Glen Hansard ponders one of the big questions. “What happens to a spirit,” he wonders, “when it’s so full of life?” It’s something that has haunted him ever since the death of his close friend Mic Christopher, and it will haunt those who watch a forthcoming feature-length documentary on the gifted troubadour who never quite reached his potential.
Heyday: The Mic Christopher Story features heartfelt contributions from Hansard – one of several household-name Irish musicians who talk about the effect the singer from Clondalkin, Dublin, had on their music.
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And it’s clear he had a far bigger impact than many might have imagined. Christopher packed a lot into a short life – he died after hitting his head in a fall while on tour in 2001 – and had he lived, he would have been celebrating his 50th birthday this year.
The singer left behind a small but impressive body of work including the emblematic anthem ‘Heyday’ which gives the film its title. And the two albums he made in the 1990s with his band The Mary Janes are ripe for rediscovery.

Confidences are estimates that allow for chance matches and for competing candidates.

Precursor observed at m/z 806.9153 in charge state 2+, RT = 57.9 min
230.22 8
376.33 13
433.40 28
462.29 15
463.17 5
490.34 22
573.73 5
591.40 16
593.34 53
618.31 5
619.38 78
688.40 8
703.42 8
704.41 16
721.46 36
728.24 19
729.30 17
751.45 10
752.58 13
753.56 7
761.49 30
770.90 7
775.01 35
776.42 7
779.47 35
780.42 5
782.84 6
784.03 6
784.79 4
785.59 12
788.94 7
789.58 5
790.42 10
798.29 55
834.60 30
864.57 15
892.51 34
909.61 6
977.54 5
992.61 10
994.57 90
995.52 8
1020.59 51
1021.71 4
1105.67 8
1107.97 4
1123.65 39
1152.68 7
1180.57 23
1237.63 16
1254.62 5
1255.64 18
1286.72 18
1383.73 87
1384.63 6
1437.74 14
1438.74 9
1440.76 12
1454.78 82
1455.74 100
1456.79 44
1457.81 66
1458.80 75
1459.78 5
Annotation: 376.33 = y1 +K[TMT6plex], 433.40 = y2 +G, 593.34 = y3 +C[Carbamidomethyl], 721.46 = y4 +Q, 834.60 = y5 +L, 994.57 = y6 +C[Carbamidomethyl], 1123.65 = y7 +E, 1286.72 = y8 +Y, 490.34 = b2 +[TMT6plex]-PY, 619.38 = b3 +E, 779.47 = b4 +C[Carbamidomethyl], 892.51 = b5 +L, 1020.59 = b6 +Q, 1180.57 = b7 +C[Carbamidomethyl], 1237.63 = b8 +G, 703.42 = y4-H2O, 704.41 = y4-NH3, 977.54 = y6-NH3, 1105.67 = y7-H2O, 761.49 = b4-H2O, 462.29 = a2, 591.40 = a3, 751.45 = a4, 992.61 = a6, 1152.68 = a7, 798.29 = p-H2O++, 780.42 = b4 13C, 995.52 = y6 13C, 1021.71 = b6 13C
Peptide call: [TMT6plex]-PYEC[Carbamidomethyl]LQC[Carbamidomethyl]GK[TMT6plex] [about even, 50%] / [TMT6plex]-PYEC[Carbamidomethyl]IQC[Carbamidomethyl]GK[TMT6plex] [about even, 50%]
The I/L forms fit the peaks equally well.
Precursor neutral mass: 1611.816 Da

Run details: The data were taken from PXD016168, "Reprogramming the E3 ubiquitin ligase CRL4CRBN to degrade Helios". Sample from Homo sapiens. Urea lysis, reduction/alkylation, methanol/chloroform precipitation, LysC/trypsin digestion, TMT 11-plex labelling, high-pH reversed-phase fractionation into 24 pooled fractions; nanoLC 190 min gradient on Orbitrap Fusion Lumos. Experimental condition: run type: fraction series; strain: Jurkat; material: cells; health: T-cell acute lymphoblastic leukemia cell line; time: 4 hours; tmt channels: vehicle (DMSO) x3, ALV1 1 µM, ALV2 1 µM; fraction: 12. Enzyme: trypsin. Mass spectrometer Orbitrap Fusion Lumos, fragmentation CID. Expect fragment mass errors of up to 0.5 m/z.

The film was about three years in the making and is a labour of love from producer Níall Carver and director Alan Leonard. It began life as a college radio documentary project for Carver, who managed to establish the trust of the Christopher family. With their backing, this moving documentary emerged. “What I hope this film does is encourages people to investigate the music,” Leonard says.
“He was exceptionally talented and his music really stands up. Listen to the second Mary Janes album, and it’s really superb. He was at the top of his game.”
Christopher signalled his talent at an early age. He was just 15 when he started busking on Grafton Street in 1984, having struck up a rapport with Hansard, who was also honing his craft on the famed Dublin boulevard which had been newly pedestrianised back then.